Mr. Nick Hawkins (Surrey Heath): While he is talking about age-old concepts, will my right hon. Friend recognise that some of us are keen to ensure that those who would never consider standing for election but are very distinguished in their own fields, and contribute enormously to debates in the upper House, continue to have a role that could not exist in a 100 per cent. elected House and might not exist in a largely elected House?
I understand the preference of many Members, including my right hon. Friend, for an elected element, but does my right hon. Friend accept that many of us want to pay tribute to the huge contribution made by our hereditary peers over the years? Does he accept that some of us regret the lack of an opportunity to vote to retain the status quo?
Mr. Forth: I readily welcome my hon. Friend's comments. I agree with much of what he has said, not least his tribute to our hereditary colleagues in another place. I hesitate, however, to be carried away too much by the idea of very important, very distinguished people making a vital contribution. I mean no disrespect by this, but I think it fair to say that the contribution of many of those very distinguished people is at best sporadic. I want a vigorous upper House, vigorously holding the Government of the day to account and making its own distinctive contribution. A sporadic appearance by very important and distinguished people might not quite fit the bill.
/flag> I think we must now hear from as many Members as have an opportunity to speak. I will end by sayinghere I join the Leader of the Housethat I sincerely and devoutly hope that, after the Government have marched us up this constitutional hill, the House will not allow itself to slither down the other side.
Those of us who have put our names to the amendment have not, as some have suggested, done so as a cynical spoiling tactic: we believe that there is a serious case for a unicameral legislature. However, I will spend a little time answering those who have criticised our motives. As I have said, one particular criticism is that we have set up our argument for cynical purposes. For such a charge to have any substance, we would have to have some other, undisclosed motive: in other words, we would have to be supporting abolition as a smokescreen for some wholly different purpose. Other than in one or two cases that I shall refer to in a moment, nobody who signed up for this option was asked to support anything other than the option of abolition; nor, in most cases, did they offer an opinion as to what their second preference, if any, might be. So for the most part, I have no idea why my hon. Friends and others supported either the early-day motion or the amendment, other than for the obvious reason that they agreed with the position set out.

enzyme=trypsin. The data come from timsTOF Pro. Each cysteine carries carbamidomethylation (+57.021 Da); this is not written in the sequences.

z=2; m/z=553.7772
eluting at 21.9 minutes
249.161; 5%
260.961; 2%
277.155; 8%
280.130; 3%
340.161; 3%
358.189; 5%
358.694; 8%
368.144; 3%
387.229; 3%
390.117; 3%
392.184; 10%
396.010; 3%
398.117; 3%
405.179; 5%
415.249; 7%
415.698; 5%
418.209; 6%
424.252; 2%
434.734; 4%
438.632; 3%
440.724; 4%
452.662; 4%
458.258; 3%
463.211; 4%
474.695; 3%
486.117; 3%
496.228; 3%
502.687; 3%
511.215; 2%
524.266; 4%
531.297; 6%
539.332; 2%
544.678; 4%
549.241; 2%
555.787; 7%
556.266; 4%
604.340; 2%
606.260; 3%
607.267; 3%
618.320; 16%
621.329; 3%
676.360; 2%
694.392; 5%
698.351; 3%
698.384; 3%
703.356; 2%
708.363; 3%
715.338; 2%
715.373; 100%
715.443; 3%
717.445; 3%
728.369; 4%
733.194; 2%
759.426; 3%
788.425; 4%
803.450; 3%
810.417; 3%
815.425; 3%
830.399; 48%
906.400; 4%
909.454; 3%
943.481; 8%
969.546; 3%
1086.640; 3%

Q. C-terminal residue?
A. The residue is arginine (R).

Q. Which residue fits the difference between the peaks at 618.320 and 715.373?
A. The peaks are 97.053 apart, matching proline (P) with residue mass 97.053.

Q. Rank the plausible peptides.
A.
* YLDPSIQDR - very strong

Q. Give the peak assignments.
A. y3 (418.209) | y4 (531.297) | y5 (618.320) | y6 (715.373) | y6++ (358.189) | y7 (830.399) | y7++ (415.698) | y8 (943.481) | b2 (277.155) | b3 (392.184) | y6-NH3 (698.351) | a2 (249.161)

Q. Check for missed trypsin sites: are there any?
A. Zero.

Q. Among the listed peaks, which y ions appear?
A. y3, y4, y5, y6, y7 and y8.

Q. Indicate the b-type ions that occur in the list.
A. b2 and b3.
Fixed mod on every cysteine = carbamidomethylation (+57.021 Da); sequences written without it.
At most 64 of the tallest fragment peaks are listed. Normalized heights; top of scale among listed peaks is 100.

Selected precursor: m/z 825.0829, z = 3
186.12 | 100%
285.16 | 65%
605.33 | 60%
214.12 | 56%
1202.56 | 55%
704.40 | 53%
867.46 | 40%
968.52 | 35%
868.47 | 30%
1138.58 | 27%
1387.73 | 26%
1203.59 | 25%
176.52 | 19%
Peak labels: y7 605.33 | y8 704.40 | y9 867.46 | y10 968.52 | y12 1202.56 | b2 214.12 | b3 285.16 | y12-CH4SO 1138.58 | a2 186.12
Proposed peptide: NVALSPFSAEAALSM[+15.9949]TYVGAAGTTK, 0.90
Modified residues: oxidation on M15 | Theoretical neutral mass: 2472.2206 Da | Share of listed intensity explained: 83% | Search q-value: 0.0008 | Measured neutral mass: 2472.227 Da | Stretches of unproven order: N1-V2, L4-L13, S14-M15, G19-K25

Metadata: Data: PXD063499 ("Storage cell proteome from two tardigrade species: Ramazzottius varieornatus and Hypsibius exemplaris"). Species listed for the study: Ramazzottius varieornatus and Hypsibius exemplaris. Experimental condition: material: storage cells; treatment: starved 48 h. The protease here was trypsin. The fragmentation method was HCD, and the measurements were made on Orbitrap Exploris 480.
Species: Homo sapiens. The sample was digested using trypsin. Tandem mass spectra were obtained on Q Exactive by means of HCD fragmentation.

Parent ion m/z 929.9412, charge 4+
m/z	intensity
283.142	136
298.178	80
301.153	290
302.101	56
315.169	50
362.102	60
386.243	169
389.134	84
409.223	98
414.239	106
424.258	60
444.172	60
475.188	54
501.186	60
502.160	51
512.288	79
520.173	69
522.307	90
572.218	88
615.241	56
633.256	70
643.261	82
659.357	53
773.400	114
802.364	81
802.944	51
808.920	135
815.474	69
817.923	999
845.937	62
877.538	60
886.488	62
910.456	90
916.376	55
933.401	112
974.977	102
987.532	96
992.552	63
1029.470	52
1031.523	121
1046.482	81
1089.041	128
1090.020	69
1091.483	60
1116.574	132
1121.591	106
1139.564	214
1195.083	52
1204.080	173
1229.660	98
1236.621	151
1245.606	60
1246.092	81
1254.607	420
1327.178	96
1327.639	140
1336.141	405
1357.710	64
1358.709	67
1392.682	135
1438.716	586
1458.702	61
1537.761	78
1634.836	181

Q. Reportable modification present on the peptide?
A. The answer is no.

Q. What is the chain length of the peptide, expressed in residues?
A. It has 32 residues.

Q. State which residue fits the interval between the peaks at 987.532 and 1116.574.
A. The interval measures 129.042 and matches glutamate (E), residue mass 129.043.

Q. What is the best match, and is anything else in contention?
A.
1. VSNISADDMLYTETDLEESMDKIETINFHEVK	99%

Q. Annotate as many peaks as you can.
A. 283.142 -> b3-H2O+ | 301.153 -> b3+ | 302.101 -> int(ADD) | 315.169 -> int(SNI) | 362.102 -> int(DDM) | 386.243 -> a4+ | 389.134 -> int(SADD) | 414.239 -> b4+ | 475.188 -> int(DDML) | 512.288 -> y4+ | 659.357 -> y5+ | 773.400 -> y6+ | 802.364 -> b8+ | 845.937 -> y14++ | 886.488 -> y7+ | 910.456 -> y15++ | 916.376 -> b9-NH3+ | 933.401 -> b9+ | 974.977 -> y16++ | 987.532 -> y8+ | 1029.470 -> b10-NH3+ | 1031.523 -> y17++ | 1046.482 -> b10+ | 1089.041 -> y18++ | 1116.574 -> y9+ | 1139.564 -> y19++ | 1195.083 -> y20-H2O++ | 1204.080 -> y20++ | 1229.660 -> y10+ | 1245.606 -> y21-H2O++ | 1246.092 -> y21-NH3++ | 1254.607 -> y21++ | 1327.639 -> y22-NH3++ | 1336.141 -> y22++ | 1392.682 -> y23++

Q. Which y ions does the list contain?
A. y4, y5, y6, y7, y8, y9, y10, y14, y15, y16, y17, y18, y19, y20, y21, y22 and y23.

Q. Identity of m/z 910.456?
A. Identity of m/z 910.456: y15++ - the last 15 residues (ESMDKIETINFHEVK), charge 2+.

I can, however, give some information about my hon. Friend the Member for Liverpool, Walton (Mr. Kilfoyle) and me. His first preference is for abolition, but failing that, he favours a wholly elected second Chamber. Similarly, I favour abolition, but because of the problems posed by a rival Chamber, which my right hon. Friend the Prime Minister referred to last week, and because of the inevitable inconsistencies of a hybrid Chamber, my second preference is for an appointed Chamber or for the interesting and novel suggestion of an indirectly elected second Chamber. I suspect that each of my hon. Friends who supports abolition has individual reasons for doing so and for adhering to whatever second preferences they may have.
The second criticism, which has been levelled against Labour colleagues in particular, is that there was a manifesto commitment for reform, not abolition. That is true, but as I understand it, we are in the early stages of a process, and I suspect that we are unlikely to implement any proposal this side of a general election. So who knows what any party's manifesto will contain at the next general election?